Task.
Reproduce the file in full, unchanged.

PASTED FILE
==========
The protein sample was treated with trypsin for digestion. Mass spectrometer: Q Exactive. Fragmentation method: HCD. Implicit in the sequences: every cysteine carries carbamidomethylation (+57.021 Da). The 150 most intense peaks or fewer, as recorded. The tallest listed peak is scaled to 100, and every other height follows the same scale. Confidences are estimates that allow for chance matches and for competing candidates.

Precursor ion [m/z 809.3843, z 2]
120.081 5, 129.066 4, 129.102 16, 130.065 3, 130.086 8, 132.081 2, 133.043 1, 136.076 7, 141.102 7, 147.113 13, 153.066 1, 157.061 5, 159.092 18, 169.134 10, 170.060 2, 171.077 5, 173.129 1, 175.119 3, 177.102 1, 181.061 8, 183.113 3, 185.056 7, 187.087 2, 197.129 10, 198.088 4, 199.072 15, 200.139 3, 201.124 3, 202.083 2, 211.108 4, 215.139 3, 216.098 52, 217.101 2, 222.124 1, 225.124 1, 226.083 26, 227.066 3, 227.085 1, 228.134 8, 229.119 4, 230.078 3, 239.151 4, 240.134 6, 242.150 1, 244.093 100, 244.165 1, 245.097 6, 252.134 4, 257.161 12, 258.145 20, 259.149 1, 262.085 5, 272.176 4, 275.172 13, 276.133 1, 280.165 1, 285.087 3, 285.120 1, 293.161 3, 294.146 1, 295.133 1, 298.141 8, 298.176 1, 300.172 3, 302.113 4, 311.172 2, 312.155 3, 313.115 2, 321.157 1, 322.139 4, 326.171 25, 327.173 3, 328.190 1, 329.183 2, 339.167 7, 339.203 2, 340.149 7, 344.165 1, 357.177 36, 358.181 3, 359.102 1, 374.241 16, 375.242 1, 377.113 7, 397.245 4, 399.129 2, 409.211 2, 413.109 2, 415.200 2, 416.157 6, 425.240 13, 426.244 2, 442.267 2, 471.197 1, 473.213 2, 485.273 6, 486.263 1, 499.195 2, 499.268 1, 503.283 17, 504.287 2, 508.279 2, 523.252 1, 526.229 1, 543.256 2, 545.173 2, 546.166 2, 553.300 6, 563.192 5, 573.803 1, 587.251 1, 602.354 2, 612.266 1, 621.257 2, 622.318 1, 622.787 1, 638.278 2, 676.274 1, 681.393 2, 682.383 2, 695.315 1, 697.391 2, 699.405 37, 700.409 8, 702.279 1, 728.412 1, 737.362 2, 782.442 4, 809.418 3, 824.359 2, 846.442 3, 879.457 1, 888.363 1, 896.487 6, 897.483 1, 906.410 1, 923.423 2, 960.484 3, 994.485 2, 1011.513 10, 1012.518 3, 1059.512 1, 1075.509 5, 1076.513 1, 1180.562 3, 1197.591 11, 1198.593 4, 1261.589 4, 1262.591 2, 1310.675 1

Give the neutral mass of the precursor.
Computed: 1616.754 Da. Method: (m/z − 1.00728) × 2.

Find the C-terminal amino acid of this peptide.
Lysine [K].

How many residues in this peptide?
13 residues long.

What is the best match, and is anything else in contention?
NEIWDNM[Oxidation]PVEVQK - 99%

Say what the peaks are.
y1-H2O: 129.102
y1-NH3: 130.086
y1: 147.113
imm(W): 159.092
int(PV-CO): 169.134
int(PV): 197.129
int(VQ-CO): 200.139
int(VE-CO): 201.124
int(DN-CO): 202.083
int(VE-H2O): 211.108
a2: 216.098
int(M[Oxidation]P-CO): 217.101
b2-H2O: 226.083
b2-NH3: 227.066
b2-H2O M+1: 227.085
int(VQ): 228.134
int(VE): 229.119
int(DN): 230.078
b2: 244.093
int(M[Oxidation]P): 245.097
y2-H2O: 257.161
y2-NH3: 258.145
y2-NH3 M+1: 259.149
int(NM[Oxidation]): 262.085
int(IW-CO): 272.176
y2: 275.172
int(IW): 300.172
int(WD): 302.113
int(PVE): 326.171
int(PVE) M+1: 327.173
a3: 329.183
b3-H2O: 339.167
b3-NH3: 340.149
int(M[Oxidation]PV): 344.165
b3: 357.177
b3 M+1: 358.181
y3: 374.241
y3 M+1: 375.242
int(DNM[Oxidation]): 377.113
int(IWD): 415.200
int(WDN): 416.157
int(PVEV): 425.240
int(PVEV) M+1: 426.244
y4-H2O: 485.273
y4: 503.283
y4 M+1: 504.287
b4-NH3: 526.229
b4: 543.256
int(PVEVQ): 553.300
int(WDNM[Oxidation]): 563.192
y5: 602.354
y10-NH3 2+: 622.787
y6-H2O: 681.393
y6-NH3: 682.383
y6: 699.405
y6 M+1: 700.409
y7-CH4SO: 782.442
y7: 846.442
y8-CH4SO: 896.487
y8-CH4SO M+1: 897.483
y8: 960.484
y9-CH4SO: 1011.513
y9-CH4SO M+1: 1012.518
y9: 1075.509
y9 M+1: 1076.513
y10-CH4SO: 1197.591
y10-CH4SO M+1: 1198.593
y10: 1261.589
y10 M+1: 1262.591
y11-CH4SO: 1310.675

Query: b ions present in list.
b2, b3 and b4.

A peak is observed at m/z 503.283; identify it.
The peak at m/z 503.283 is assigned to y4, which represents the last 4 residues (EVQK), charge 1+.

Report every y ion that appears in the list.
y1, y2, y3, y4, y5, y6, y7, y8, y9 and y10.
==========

The protein sample was treated with trypsin for digestion. Mass spectrometer: Q Exactive. Fragmentation method: HCD. Implicit in the sequences: every cysteine carries carbamidomethylation (+57.021 Da). The 150 most intense peaks or fewer, as recorded. The tallest listed peak is scaled to 100, and every other height follows the same scale. Confidences are estimates that allow for chance matches and for competing candidates.

Precursor ion [m/z 809.3843, z 2]
120.081 5, 129.066 4, 129.102 16, 130.065 3, 130.086 8, 132.081 2, 133.043 1, 136.076 7, 141.102 7, 147.113 13, 153.066 1, 157.061 5, 159.092 18, 169.134 10, 170.060 2, 171.077 5, 173.129 1, 175.119 3, 177.102 1, 181.061 8, 183.113 3, 185.056 7, 187.087 2, 197.129 10, 198.088 4, 199.072 15, 200.139 3, 201.124 3, 202.083 2, 211.108 4, 215.139 3, 216.098 52, 217.101 2, 222.124 1, 225.124 1, 226.083 26, 227.066 3, 227.085 1, 228.134 8, 229.119 4, 230.078 3, 239.151 4, 240.134 6, 242.150 1, 244.093 100, 244.165 1, 245.097 6, 252.134 4, 257.161 12, 258.145 20, 259.149 1, 262.085 5, 272.176 4, 275.172 13, 276.133 1, 280.165 1, 285.087 3, 285.120 1, 293.161 3, 294.146 1, 295.133 1, 298.141 8, 298.176 1, 300.172 3, 302.113 4, 311.172 2, 312.155 3, 313.115 2, 321.157 1, 322.139 4, 326.171 25, 327.173 3, 328.190 1, 329.183 2, 339.167 7, 339.203 2, 340.149 7, 344.165 1, 357.177 36, 358.181 3, 359.102 1, 374.241 16, 375.242 1, 377.113 7, 397.245 4, 399.129 2, 409.211 2, 413.109 2, 415.200 2, 416.157 6, 425.240 13, 426.244 2, 442.267 2, 471.197 1, 473.213 2, 485.273 6, 486.263 1, 499.195 2, 499.268 1, 503.283 17, 504.287 2, 508.279 2, 523.252 1, 526.229 1, 543.256 2, 545.173 2, 546.166 2, 553.300 6, 563.192 5, 573.803 1, 587.251 1, 602.354 2, 612.266 1, 621.257 2, 622.318 1, 622.787 1, 638.278 2, 676.274 1, 681.393 2, 682.383 2, 695.315 1, 697.391 2, 699.405 37, 700.409 8, 702.279 1, 728.412 1, 737.362 2, 782.442 4, 809.418 3, 824.359 2, 846.442 3, 879.457 1, 888.363 1, 896.487 6, 897.483 1, 906.410 1, 923.423 2, 960.484 3, 994.485 2, 1011.513 10, 1012.518 3, 1059.512 1, 1075.509 5, 1076.513 1, 1180.562 3, 1197.591 11, 1198.593 4, 1261.589 4, 1262.591 2, 1310.675 1

Give the neutral mass of the precursor.
Computed: 1616.754 Da. Method: (m/z − 1.00728) × 2.

Find the C-terminal amino acid of this peptide.
Lysine [K].

How many residues in this peptide?
13 residues long.

What is the best match, and is anything else in contention?
NEIWDNM[Oxidation]PVEVQK - 99%

Say what the peaks are.
y1-H2O: 129.102
y1-NH3: 130.086
y1: 147.113
imm(W): 159.092
int(PV-CO): 169.134
int(PV): 197.129
int(VQ-CO): 200.139
int(VE-CO): 201.124
int(DN-CO): 202.083
int(VE-H2O): 211.108
a2: 216.098
int(M[Oxidation]P-CO): 217.101
b2-H2O: 226.083
b2-NH3: 227.066
b2-H2O M+1: 227.085
int(VQ): 228.134
int(VE): 229.119
int(DN): 230.078
b2: 244.093
int(M[Oxidation]P): 245.097
y2-H2O: 257.161
y2-NH3: 258.145
y2-NH3 M+1: 259.149
int(NM[Oxidation]): 262.085
int(IW-CO): 272.176
y2: 275.172
int(IW): 300.172
int(WD): 302.113
int(PVE): 326.171
int(PVE) M+1: 327.173
a3: 329.183
b3-H2O: 339.167
b3-NH3: 340.149
int(M[Oxidation]PV): 344.165
b3: 357.177
b3 M+1: 358.181
y3: 374.241
y3 M+1: 375.242
int(DNM[Oxidation]): 377.113
int(IWD): 415.200
int(WDN): 416.157
int(PVEV): 425.240
int(PVEV) M+1: 426.244
y4-H2O: 485.273
y4: 503.283
y4 M+1: 504.287
b4-NH3: 526.229
b4: 543.256
int(PVEVQ): 553.300
int(WDNM[Oxidation]): 563.192
y5: 602.354
y10-NH3 2+: 622.787
y6-H2O: 681.393
y6-NH3: 682.383
y6: 699.405
y6 M+1: 700.409
y7-CH4SO: 782.442
y7: 846.442
y8-CH4SO: 896.487
y8-CH4SO M+1: 897.483
y8: 960.484
y9-CH4SO: 1011.513
y9-CH4SO M+1: 1012.518
y9: 1075.509
y9 M+1: 1076.513
y10-CH4SO: 1197.591
y10-CH4SO M+1: 1198.593
y10: 1261.589
y10 M+1: 1262.591
y11-CH4SO: 1310.675

Query: b ions present in list.
b2, b3 and b4.

A peak is observed at m/z 503.283; identify it.
The peak at m/z 503.283 is assigned to y4, which represents the last 4 residues (EVQK), charge 1+.

Report every y ion that appears in the list.
y1, y2, y3, y4, y5, y6, y7, y8, y9 and y10.